H2a suggested that SBT enhances knowledge. This hypothesis is significantly confirmed in Study 2 but could not be supported in Study 3. Furthermore, it was found in Study 3 that SBT was not just unable to enhance knowledge but also could result in a decline in knowledge. Although this result did not reach statistical significance, probably due to the sample size, it implies that SBT may not be effective in enhancing knowledge under all circumstances. In other words, SBT has its boundaries.
Our H2b hypothesis suggested that a trainee's level of prior knowledge affects the effectiveness of SBT in enhancing knowledge. In Studies 2 and 3 we found that SBT enhances knowledge only for students with an appropriate level of prior knowledge—a level high enough to allow students to actively participate in the session, but lower than achievement of the learning outcomes prior to the SBT session. The level of knowledge of students with an already high level of prior knowledge was declined following the simulation. A graphical representation of these results for Studies 2 and 3 is shown in Figure 4.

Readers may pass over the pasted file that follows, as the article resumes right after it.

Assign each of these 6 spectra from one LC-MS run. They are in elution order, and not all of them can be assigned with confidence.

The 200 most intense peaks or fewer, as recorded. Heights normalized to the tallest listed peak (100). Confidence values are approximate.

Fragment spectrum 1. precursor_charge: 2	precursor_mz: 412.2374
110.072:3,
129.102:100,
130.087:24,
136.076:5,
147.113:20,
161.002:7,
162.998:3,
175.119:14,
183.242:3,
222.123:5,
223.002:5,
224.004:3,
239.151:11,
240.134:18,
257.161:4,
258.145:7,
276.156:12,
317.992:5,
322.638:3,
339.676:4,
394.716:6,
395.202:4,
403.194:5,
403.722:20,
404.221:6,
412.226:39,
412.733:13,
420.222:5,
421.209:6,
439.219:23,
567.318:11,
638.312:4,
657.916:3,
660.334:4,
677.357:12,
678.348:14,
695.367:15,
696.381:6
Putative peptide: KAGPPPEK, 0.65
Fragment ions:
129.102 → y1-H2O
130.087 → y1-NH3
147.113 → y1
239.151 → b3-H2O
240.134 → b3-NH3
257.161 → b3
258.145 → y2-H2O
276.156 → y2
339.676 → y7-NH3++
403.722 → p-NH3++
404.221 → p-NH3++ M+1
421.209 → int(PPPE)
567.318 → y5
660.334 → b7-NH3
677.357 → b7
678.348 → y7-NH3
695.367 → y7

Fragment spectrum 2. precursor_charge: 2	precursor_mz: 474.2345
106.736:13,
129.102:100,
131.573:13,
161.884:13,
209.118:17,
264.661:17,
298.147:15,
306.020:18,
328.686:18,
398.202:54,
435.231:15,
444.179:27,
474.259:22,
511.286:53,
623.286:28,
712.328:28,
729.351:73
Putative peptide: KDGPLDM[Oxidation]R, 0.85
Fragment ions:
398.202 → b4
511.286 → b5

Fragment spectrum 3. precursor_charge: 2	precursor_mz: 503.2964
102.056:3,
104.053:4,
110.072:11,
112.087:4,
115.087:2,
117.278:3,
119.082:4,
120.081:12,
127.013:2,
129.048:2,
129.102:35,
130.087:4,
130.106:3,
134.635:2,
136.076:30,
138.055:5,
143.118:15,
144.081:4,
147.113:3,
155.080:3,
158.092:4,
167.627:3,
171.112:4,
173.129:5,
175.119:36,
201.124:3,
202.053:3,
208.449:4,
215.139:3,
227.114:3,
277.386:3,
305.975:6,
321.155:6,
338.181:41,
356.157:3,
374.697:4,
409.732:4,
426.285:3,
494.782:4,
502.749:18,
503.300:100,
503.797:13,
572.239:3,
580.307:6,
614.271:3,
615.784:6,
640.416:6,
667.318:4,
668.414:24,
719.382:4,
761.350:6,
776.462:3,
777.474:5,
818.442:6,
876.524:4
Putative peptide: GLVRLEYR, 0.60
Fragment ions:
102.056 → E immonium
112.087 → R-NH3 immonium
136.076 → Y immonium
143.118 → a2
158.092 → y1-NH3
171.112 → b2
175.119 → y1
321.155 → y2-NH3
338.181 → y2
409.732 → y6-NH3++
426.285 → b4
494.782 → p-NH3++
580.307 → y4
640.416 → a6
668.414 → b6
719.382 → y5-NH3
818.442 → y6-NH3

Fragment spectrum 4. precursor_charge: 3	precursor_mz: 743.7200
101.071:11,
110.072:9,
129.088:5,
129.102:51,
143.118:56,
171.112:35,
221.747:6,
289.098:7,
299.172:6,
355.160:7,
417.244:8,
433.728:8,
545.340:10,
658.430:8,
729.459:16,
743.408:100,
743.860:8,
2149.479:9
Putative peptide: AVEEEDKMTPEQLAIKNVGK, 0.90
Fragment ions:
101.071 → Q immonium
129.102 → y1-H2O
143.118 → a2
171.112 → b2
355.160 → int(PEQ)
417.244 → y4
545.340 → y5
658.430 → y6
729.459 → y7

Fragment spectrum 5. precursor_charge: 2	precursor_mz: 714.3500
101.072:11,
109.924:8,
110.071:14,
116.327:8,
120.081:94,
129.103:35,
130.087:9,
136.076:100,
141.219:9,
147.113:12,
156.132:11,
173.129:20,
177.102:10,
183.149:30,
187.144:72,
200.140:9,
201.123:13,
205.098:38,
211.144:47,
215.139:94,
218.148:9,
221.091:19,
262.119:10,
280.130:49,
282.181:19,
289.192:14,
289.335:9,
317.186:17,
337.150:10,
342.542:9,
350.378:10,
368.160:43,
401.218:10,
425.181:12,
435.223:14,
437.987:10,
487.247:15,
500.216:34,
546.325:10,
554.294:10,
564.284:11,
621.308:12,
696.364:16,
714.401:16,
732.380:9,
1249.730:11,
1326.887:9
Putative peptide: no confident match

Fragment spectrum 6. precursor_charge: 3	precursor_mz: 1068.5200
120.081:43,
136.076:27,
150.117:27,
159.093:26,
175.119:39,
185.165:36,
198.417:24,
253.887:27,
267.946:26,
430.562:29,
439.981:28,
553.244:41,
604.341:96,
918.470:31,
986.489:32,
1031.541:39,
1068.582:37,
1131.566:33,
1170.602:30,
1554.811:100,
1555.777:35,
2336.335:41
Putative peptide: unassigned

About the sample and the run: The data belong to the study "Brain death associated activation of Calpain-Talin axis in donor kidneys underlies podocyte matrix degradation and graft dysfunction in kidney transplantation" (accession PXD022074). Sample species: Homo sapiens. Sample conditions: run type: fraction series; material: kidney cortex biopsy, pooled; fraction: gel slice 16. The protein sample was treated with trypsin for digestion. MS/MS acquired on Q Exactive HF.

Figure 4: The impact of prior knowledge level on knowledge enhancement.
The following paragraphs provide detailed discussions on the effectiveness of SBT in enhancing the knowledge of students with different prior knowledge levels.
Low Level of Prior Knowledge—Participants in both studies were all graduate students in management with some work experience. However, some of them had not learned project planning, monitoring, and control (the knowledge required for the simulation) in any course prior to the experiment. Students with a low level of prior knowledge quit the simulation with much frustration and did not complete the second questionnaire after the simulation. As no theoretical knowledge was provided in this session, some of the students included in this group mentioned in a focus group session one week after the simulation that a “theoretical session before the simulation run was needed” and that “the simulation can be a good addition to a lecture.” These statements are in line with Salas et al. (2009) who claimed that SBT is “an advantageous way to supplement current educational methods.”